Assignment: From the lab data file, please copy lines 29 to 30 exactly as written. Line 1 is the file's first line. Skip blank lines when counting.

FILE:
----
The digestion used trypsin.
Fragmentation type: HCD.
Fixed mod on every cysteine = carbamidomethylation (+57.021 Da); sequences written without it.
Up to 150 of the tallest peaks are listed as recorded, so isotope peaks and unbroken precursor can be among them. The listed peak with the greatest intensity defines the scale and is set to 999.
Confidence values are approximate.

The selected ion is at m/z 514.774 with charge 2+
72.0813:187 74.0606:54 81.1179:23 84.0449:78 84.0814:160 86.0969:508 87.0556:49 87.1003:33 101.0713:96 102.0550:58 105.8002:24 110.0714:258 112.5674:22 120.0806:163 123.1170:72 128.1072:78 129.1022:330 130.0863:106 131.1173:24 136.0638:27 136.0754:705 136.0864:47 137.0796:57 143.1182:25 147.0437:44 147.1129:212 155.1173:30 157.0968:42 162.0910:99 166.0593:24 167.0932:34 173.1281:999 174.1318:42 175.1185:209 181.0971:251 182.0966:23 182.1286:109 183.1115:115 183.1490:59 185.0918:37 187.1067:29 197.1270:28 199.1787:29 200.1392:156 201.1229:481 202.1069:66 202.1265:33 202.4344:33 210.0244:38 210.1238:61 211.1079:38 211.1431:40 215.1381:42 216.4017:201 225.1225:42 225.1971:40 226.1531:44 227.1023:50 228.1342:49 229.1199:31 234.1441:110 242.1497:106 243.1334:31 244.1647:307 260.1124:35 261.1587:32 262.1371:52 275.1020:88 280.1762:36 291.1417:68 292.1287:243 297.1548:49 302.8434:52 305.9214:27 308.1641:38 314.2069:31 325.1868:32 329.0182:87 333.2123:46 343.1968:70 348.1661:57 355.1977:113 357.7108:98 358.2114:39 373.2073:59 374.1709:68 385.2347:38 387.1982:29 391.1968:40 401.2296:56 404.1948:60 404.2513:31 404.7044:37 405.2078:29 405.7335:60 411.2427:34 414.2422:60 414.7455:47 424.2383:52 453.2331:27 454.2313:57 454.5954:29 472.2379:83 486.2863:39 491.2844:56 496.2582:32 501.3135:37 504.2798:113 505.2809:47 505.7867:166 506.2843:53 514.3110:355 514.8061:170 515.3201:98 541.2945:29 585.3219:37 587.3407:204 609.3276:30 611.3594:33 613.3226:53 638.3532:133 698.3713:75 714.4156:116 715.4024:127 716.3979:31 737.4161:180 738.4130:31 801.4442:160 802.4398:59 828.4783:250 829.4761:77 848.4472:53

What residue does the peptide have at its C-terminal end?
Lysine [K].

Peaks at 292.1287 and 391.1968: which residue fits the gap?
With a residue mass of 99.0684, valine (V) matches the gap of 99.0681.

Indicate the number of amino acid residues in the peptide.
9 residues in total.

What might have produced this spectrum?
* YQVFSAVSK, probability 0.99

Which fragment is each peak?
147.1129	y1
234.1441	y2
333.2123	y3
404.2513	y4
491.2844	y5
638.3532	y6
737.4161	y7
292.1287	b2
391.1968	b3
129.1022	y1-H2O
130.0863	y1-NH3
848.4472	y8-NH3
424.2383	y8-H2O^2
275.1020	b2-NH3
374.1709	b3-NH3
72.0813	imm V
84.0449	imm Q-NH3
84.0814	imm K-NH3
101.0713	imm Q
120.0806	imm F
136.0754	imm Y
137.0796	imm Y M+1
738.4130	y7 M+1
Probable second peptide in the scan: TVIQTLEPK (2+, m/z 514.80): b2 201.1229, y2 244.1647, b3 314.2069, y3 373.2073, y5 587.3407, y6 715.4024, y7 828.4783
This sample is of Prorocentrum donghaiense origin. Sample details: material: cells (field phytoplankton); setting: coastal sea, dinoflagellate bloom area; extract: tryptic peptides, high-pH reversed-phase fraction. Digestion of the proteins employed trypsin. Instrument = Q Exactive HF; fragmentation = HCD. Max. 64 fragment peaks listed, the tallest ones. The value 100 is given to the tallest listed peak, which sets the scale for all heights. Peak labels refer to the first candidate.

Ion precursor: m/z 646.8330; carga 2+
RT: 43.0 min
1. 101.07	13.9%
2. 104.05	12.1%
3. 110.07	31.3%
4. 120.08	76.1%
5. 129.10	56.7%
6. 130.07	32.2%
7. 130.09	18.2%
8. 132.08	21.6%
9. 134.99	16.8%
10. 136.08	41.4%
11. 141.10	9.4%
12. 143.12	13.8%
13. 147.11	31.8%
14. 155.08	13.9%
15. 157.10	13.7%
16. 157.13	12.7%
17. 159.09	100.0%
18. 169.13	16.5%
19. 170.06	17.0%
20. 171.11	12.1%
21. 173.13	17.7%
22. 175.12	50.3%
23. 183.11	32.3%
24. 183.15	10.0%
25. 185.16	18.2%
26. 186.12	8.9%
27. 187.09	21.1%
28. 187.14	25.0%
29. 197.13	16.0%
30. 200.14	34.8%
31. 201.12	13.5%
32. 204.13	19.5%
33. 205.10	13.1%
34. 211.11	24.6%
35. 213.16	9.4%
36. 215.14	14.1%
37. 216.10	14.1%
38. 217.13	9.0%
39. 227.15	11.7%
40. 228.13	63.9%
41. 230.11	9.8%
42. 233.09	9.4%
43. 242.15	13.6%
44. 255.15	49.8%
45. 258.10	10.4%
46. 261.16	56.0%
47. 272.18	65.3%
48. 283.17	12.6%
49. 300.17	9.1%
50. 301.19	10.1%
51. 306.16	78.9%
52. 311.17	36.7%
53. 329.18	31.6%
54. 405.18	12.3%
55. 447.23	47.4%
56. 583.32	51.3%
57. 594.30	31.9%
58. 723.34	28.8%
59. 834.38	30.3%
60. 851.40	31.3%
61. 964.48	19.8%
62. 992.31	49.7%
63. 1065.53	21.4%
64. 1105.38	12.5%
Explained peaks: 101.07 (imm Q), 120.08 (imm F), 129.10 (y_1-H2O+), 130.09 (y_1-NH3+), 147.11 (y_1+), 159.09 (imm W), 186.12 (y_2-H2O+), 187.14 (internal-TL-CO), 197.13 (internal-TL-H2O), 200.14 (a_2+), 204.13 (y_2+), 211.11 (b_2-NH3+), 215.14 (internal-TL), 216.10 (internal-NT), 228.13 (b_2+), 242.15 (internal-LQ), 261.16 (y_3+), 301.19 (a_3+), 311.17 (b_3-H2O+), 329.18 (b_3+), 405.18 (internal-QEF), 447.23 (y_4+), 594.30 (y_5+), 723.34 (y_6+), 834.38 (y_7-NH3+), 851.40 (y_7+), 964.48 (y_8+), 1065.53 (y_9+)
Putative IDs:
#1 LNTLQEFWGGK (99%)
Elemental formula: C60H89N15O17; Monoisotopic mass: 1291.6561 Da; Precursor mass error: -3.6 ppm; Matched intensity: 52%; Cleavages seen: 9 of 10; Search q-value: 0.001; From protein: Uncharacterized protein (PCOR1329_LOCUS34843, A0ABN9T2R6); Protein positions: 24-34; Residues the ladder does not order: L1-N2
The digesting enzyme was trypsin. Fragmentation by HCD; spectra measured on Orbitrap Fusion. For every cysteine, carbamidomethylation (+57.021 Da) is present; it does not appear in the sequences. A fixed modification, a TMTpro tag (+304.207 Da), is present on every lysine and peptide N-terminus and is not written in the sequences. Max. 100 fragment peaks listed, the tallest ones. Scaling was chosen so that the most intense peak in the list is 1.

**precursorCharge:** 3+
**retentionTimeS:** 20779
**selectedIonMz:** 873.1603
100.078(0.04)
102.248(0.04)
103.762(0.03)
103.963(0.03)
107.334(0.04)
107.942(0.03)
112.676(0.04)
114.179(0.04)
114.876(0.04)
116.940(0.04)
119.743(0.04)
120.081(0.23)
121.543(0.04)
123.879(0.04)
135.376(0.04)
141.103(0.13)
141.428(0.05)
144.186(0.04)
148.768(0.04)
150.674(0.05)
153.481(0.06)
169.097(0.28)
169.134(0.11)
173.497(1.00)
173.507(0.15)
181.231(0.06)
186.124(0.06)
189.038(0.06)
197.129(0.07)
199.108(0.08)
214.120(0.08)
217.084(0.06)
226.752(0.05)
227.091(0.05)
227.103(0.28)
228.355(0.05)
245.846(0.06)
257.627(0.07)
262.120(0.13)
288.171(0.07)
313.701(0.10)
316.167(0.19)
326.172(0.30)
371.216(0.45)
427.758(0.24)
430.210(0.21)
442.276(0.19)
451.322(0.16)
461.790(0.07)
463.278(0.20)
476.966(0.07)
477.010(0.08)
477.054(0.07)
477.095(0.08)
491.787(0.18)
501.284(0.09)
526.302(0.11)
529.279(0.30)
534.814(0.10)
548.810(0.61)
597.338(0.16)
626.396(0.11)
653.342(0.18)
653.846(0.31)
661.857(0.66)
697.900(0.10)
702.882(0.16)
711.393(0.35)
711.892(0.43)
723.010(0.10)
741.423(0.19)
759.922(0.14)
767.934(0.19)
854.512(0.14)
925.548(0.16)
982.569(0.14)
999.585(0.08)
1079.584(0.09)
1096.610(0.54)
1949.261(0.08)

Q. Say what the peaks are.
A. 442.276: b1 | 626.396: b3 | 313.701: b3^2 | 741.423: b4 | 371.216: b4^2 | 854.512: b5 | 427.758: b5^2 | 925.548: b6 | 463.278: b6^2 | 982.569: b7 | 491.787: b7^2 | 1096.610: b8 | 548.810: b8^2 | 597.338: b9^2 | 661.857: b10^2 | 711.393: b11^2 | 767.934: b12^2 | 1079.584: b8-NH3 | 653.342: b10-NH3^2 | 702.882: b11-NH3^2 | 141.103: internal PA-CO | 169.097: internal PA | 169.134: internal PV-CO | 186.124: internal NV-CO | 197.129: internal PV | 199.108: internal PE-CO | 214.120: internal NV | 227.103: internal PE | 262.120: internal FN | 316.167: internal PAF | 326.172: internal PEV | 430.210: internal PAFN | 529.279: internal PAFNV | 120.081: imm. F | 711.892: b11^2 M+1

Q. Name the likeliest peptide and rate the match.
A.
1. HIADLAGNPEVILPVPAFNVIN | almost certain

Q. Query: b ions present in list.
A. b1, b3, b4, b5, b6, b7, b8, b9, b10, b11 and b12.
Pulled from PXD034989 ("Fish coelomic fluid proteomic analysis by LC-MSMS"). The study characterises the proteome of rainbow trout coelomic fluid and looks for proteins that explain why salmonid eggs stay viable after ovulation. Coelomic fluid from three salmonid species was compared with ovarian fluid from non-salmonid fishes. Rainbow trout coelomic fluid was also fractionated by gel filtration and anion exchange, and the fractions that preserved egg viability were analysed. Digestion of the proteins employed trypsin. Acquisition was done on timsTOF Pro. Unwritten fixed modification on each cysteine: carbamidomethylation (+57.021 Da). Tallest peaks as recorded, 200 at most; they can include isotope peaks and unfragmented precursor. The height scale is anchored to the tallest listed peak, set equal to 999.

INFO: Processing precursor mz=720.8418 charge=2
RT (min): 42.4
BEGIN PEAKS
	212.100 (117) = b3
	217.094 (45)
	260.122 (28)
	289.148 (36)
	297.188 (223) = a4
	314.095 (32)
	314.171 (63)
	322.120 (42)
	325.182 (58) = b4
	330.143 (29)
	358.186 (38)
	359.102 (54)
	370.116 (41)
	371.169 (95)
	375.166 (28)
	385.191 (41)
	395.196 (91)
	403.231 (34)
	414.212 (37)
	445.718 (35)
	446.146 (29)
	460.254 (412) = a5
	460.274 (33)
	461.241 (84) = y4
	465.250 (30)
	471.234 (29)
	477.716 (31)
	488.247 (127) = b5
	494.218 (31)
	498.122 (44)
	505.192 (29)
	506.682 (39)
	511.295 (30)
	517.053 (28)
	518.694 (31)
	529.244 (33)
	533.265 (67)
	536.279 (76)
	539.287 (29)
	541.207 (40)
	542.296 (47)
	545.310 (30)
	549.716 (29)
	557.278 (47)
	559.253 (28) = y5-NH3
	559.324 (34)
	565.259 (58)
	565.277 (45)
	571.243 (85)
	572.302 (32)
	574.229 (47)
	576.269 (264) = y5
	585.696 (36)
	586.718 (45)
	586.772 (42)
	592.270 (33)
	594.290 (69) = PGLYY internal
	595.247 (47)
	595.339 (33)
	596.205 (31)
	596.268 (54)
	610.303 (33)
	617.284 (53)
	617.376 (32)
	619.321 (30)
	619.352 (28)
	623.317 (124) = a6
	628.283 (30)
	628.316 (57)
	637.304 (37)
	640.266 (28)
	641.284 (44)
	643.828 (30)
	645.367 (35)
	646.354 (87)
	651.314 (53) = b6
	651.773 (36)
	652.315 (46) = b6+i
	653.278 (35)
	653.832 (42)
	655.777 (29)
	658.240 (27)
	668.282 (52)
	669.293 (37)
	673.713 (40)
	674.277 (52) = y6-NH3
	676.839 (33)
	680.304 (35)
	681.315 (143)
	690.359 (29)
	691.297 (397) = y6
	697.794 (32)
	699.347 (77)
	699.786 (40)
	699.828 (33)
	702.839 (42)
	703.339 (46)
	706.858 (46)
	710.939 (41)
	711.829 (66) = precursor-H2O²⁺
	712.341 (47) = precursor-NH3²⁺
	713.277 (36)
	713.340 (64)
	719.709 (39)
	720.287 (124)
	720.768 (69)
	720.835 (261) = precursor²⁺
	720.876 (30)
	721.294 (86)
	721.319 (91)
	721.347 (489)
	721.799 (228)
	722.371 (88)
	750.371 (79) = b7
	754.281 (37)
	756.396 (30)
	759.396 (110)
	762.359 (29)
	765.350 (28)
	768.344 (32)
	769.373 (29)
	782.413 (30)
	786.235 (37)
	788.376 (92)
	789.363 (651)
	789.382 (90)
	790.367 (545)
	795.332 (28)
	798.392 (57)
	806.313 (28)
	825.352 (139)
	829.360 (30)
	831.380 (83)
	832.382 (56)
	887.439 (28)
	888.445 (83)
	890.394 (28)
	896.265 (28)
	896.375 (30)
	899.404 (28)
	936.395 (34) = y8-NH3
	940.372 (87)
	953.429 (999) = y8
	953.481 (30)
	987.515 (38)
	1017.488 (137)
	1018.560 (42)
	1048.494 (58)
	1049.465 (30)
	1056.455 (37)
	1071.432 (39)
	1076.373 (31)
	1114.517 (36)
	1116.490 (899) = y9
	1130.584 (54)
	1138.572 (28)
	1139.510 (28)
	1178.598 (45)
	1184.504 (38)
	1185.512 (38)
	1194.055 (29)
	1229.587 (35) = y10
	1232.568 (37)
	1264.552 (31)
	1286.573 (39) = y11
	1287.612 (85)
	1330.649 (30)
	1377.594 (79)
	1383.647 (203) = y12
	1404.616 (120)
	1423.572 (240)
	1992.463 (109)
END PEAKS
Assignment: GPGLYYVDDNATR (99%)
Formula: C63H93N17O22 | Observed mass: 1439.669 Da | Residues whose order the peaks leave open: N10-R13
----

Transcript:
424.2383	y8-H2O^2
275.1020	b2-NH3